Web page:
Image is everything-Yes!

September 24, 2015, Chennai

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In the previous article titled, “Image is everything—Or is it?” we outlined the passion behind advertisers to rope in celebrities to promote their products and how it can backfire when the celebrity falters in the “character” department. What was once an asset became a liability.


We highlighted the case of Tiger Woods who was such a big sensation in view of his achieving great heights in golf. There were also other star athletes in baseball, tennis, football, and other sports who were also used in promoting products. Some of them used performance-enhancing drugs (steroids), while others used addictive recreational drugs (crystal methamphetamine). When confronted with laboratory tests they vehemently denied such usage. Only years later they come forward and admit to such usage. When illegal drugs are used it is usually a criminal act and the individuals concerned have to deal with the law while the public should not have any involvement. However, when the athletes are involved in promoting consumer products or services it becomes a moral issue both for the public and the businesses which use the athletes to promote their products or services.

So, for the question, “Is image everything?” the answer is definitely in the positive.  For a celebrity athlete it is a Damocles’ Sword hanging over their heads. So long as they are on an upright path they are fine as is their client. The moment they slip then it is disaster for them as well as their clients. A tainted image calls for a quick change of strategy. That is what Accenture (the global consulting giant) did soon after Tiger Woods’ predicaments were revealed. Not only they ditched Tiger Woods from their promotional posters but started a new image which will sustain itself. We were wondering why business cannot use ordinary people in their ads. Accenture actually took that route one step further---this time they are choosing animals. They will save some money in such a deal because they don’t have to pay the animals.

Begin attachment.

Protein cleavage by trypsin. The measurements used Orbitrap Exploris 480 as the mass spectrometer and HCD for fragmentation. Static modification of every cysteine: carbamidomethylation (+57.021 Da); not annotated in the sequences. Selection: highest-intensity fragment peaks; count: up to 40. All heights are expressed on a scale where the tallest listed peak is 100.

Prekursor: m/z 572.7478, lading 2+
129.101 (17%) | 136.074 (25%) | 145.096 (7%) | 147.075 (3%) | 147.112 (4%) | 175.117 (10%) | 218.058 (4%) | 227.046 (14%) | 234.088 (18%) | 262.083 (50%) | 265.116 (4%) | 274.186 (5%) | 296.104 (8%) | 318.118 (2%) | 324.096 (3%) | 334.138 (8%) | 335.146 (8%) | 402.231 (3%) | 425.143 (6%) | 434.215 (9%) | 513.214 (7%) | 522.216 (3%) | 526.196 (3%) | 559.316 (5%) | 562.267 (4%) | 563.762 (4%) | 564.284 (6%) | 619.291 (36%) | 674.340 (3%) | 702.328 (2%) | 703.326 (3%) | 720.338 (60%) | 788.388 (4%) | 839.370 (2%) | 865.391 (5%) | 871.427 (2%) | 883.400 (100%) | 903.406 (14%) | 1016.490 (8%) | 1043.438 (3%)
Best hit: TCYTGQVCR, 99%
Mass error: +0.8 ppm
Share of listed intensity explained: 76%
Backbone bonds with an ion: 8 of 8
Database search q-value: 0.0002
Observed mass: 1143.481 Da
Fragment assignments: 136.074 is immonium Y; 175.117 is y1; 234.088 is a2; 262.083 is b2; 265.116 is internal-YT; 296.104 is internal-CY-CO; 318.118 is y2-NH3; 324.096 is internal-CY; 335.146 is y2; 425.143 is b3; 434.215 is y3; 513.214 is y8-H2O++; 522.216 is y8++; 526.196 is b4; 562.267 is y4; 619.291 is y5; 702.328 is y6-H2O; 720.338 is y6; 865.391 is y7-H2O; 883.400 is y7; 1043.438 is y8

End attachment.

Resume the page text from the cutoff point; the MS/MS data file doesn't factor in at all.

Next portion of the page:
Accenture   Accenture

                “Before”                                                               “After”

Before Tiger Woods’ marital infidelity problems came to the fore, they pictured him on the golf course under various crisis situations (such as the ball in the water, behind the rocks, or in the sand trap) and posed “It is what you do next that counts”. Now they are embarked on a new set of ads which feature elephants, frogs, fish, and chameleon. The new campaign is once again presenting an image which proclaims, “High Performance, Delivered” to represent the company’s expertise in helping businesses.

In the ad featuring the elephant, the slogan is “Who says you can’t be big and nimble?” Here the elephant is balancing precariously on a surfboard to indicate deft handling of any situation that calls for precise strategy and action. Another ad shows a frog leaping over three others, with the tagline, “Play quantum leapfrog” the typical business lingo to gain advantage over the competition. The chameleon ad will likewise stress the ability, at the sight of danger, to overcome trouble and survive as well as prosper. Once again Accenture is after a new image since image has taken a stronghold in advertising. Once Tiger Woods’ image turned negative, the company felt, the messages with Woods’ picture were losing their punch and the target audience got distracted. The need for a quick change of image points out the perils in aligning oneself so closely with one individual.  A different direction was certainly warranted once they encountered a “fallen athlete” situation.

Accenture, being a global company, needs to find images that resonate across different cultures. The animals and their nimble characteristics are known all over the world. Certainly, the elephant is not going to slip (at least in their ads) nor the frog will fail to leap. So they can be sure that the animal images they have chosen will stay positive and serve them well in conveying their messages.

Yes, image is everything!

Sethuraman Subramanian